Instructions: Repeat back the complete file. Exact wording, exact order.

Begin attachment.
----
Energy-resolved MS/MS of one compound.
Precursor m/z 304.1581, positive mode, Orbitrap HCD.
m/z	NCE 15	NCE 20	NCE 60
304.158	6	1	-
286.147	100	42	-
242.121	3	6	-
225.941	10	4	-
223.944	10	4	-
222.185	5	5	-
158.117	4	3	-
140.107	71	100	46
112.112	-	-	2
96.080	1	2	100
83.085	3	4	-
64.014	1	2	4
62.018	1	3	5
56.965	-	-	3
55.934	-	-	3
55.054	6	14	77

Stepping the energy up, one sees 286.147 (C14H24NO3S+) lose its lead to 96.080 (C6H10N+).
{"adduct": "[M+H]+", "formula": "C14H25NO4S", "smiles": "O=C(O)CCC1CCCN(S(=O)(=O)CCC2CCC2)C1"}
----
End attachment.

Energy-resolved MS/MS of one compound.
Precursor m/z 304.1581, positive mode, Orbitrap HCD.
m/z	NCE 15	NCE 20	NCE 60
304.158	6	1	-
286.147	100	42	-
242.121	3	6	-
225.941	10	4	-
223.944	10	4	-
222.185	5	5	-
158.117	4	3	-
140.107	71	100	46
112.112	-	-	2
96.080	1	2	100
83.085	3	4	-
64.014	1	2	4
62.018	1	3	5
56.965	-	-	3
55.934	-	-	3
55.054	6	14	77

Stepping the energy up, one sees 286.147 (C14H24NO3S+) lose its lead to 96.080 (C6H10N+).
{"adduct": "[M+H]+", "formula": "C14H25NO4S", "smiles": "O=C(O)CCC1CCCN(S(=O)(=O)CCC2CCC2)C1"}